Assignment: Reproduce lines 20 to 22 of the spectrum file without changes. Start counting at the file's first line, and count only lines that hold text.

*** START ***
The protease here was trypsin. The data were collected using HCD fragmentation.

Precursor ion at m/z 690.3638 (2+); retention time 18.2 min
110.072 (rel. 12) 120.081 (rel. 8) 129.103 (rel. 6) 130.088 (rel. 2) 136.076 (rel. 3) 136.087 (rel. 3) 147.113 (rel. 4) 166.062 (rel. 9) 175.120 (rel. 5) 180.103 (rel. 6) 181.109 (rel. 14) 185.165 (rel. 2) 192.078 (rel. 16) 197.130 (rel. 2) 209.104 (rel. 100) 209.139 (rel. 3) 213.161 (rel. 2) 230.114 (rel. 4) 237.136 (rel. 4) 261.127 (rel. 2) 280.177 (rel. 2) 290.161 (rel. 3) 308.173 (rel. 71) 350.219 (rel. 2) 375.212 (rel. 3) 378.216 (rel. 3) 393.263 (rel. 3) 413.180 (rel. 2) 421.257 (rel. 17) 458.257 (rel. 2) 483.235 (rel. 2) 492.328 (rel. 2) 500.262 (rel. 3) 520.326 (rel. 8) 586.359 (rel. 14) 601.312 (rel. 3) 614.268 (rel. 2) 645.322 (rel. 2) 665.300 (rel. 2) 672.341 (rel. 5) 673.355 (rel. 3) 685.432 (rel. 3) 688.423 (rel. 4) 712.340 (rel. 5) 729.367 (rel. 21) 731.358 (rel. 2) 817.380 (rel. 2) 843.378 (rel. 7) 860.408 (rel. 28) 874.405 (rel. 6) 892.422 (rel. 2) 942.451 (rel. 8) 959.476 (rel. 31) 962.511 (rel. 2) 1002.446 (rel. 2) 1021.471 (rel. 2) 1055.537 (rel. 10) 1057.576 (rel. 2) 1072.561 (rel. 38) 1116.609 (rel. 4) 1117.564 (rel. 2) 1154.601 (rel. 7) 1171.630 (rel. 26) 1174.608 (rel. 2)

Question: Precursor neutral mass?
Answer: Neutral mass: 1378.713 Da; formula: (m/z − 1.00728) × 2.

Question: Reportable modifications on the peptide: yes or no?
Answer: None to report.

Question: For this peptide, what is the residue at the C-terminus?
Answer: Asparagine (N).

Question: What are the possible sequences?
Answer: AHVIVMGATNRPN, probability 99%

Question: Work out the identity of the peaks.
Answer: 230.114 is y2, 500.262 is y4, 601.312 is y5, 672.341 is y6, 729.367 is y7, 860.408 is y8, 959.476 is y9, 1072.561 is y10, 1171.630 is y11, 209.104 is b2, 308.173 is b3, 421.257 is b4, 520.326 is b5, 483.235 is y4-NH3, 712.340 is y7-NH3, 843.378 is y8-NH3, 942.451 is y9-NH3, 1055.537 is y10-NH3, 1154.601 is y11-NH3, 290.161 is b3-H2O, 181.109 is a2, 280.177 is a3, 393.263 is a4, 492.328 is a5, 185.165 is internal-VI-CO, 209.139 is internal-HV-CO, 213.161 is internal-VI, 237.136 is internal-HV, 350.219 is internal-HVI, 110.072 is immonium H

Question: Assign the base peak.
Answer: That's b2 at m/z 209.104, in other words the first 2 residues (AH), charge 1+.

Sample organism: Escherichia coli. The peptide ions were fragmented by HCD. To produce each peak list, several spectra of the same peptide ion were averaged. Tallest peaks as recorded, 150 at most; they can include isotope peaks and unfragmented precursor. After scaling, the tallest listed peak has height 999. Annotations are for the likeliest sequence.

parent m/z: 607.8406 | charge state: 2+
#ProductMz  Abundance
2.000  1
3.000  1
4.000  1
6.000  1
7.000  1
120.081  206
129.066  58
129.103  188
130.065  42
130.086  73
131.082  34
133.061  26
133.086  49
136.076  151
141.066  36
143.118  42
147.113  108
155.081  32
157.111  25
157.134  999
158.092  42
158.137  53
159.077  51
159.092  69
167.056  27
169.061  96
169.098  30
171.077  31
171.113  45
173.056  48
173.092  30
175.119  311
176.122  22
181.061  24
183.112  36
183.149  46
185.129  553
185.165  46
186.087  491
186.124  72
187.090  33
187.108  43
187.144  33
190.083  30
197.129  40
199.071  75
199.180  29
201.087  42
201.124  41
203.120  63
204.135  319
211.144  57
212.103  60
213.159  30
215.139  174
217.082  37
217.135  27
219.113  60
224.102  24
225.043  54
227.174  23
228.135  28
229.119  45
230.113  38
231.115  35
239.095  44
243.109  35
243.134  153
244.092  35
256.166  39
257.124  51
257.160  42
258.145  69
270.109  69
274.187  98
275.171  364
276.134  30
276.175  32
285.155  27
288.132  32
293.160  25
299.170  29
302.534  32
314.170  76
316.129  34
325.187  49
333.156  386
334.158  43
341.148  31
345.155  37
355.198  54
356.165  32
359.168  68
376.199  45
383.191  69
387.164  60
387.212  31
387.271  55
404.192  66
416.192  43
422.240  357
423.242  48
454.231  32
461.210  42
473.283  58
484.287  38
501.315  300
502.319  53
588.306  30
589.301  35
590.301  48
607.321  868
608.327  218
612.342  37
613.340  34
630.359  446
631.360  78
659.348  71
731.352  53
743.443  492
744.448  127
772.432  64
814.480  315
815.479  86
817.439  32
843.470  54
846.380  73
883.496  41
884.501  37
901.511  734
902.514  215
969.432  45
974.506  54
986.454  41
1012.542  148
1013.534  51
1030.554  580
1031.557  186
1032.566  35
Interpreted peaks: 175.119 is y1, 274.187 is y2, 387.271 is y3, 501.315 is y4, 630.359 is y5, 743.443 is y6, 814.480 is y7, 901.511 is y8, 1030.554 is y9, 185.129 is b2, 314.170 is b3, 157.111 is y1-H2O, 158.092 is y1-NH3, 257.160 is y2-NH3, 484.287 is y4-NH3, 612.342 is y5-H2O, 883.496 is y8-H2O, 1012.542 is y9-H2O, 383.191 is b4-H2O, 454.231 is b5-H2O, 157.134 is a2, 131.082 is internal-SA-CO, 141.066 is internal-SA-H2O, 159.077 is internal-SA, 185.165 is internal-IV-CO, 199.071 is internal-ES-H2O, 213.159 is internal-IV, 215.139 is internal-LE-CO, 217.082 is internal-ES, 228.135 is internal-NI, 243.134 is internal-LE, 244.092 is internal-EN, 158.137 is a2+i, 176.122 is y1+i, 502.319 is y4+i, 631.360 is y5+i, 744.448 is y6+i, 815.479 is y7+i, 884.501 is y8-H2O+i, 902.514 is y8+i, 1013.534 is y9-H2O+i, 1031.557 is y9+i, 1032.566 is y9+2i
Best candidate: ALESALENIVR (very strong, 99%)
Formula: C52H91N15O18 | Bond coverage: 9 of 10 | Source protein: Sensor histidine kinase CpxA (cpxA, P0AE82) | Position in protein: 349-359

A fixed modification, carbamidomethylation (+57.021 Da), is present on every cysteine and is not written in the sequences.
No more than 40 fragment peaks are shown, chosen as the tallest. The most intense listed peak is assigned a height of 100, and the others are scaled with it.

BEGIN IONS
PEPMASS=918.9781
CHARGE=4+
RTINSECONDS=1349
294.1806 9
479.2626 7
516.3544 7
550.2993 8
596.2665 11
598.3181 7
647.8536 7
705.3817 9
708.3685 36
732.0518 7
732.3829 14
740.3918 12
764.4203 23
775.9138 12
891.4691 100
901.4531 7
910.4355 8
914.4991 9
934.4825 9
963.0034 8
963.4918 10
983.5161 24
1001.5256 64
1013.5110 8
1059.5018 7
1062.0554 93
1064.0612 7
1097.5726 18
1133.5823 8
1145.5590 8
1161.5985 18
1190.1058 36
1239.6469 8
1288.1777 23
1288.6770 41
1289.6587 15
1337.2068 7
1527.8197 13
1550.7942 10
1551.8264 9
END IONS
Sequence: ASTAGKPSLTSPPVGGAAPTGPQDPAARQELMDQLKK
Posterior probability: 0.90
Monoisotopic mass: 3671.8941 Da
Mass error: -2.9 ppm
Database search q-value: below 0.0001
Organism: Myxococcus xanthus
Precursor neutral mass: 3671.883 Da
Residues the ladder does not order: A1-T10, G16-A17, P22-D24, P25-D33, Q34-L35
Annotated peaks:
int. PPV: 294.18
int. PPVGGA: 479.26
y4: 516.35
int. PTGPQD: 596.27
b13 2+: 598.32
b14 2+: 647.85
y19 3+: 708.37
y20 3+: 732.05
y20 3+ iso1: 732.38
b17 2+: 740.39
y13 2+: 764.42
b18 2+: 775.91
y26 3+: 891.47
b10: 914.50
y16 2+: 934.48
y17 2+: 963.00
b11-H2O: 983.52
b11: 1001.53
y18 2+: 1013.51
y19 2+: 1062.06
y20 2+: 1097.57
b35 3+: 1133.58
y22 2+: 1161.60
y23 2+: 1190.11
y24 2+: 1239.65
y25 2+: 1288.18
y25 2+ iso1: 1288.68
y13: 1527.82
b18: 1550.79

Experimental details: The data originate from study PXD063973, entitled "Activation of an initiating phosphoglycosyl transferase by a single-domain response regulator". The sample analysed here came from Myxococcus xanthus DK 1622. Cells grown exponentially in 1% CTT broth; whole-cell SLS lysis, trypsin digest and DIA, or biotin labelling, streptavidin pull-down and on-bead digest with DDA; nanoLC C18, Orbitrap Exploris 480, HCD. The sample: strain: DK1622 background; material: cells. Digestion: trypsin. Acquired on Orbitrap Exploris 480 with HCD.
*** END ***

3.000  1
4.000  1
6.000  1